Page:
Whole Foods' Expansion Should be Closely Monitored
The company does not make tablets, operate a search engine or sell books and electronics online, but Whole Foods Market (NASDAQ: WFM) is, by any metric, a "story" stock. Since its debut as a public company in 1992, the stock has surged over 24,150 percent. Apple (NASDAQ: AAPL) was public at that time and its returns since are barely more than half of Whole Foods.
Amazon (NASDAQ: AMZN) came around a few years later and it took the e-commerce giant a few years to really start outpacing Whole Foods. Over the past five years, Whole Foods shares are up 126.5 percent while Google (NASDAQ: GOOG) has not even gained one percent.
This year alone, shares of Whole Foods are up more than 32 percent. Said another way, that stock has been better than twice as good as Google's in 2012. And with that type of performance comes a premium valuation. Whole Foods trades for more than 36 times trailing earnings and 26.6 times next year's profits, according to Finviz data. The same numbers for Apple and Google are nowhere in the Whole Foods ballpark. That type of valuation for almost any company means that firm can ill afford missteps of any kind. To this point in its operating history, it is fair to say Whole Foods is not known for missteps. The stock's performance indicates as much. However, investors need to be aware of something. Expansion Plans Primarily, the "something" investors need to note and the issue Whole Foods needs to be most cautious with, is the company's expansion efforts. As of August, Whole Foods had just under 320 stores, but the company believes it can take that number to 1,000 in the coming years.
That type of expansion effort is not only ambitious, it is risky. A retailer more than tripling its number of stores risks over-saturation in some markets. Self-inflicted cannibalization is a real threat. Just ask McDonald's (NYSE: MCD) and Starbuck's (NASDAQ: SBUX), both of which have had to deal with the issue of too many stores in condensed areas at various points in their respective histories.
In some markets, Whole Foods is arguably already traveling down the over-saturation path. Take Orange County, California. Undoubtedly, this is a market where Whole Foods has had and will continue to enjoy much success. The area is affluent and consumers there love to one up their rivals, er, neighbors. Orange County really is one of those places where when John and Jane buy a Mercedes and put the kids in private school, Bob and Bonnie across the street buy a BMW and put the kids in a pricier school.
That is a way of saying Orange County is a perfect place for Whole Foods to thrive. So maybe it is okay that the company has five stores within 20 miles of each other there. Using another ritzy California address (that being the famous 90210 area code for Beverly Hills) it is clearthat shoppers that live in that part of Los Angeles have no shortage of Whole Foods stores within easy driving distance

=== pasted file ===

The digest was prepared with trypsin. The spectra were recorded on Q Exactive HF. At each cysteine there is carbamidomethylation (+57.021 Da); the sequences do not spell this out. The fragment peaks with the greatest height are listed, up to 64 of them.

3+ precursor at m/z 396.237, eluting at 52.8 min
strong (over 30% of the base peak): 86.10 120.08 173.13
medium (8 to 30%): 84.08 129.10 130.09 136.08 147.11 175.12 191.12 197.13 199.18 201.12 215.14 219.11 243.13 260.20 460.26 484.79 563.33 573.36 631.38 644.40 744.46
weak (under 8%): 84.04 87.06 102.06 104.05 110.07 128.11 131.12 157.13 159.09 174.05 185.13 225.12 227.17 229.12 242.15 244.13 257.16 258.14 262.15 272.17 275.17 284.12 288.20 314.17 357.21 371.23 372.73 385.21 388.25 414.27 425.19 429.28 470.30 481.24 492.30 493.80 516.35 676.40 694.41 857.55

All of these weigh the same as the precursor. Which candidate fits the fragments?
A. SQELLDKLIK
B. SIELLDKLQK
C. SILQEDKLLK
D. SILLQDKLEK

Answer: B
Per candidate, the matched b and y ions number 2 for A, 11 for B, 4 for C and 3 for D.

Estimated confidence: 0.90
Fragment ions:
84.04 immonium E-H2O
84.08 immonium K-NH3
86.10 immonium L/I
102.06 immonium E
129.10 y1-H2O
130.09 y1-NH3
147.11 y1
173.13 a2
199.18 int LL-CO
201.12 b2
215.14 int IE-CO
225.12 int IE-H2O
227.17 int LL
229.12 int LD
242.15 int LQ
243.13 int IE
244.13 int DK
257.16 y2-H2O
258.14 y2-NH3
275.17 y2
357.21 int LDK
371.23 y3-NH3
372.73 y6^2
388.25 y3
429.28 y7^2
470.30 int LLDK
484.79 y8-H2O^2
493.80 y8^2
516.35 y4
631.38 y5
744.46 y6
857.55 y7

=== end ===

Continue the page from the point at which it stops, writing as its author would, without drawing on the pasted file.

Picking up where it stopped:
In San Francisco, there are multiple Whole Foods stores within less than 10 miles of one another. This is not a California phenomenon, either. Whole Foods can be found in seven Dallas suburbs. There are seven in Manhattan, where leases on retail space make those in Los Angeles and San Francisco look cheap. Houston and its suburbs are home to another seven Whole Foods. Phoenix has five and Tuscon, Arizona, with a population of less than 530,000 will soon be home to three Whole Foods stores.
Perhaps that does not qualify as over-saturation or over-expansion quite yet, but investors also need to note another issue.
Where To Go Next Clearly, the Whole Foods brand and concept has caught on and is highly recognizable in major metropolitan areas ranging from New York to Dallas to Los Angeles. That could mean the company's next growth frontier is smaller markets.
Perhaps places like Buffalo, Des Moines and Pittsburgh. Currently, there is just one Whole Foods in each of Des Moines and Pittsburgh. The closest Whole Foods to Buffalo requires a trip over the Canadian border.
In theory, this means there are avenues for growth without over-saturation. However, there is already one Whole Foods in Des Moines and a city with a population of less than 210,000 probably does not need more than two of this type of retail concept. Buffalo brings another risk: Declining population. As the Census Bureau notes, Eerie County's population has been in decline for multiple decades.
Pittsburgh is also home to negative population trends. Today, nearly 308,000 people live there. That is down from almost 370,000 in 1990.
What about Philadelphia, where there are currently three Whole Foods? That city's population today is steady with what was seen after the 2000 census, if not slightly higher, but both numbers are below the reported population in 1990.
Forgive the word echo, but the reality is there are multiple realities with Whole Foods. One reality is, to this point, the company has shown itself to be well-run and adored by consumers and shareholders alike. The next reality is that the company probably does not need to add more stores in the biggest U.S. metro areas. That means more real estate expense and elevated risk of self-inflicted cannibalization.
That flows into the other reality of expanding into markets with stagnant, or worse, declining populations. It might be a bitter pill for some to swallow, but maybe tripling the store count is not the way for Whole Foods to keep delivering stellar shareholder returns.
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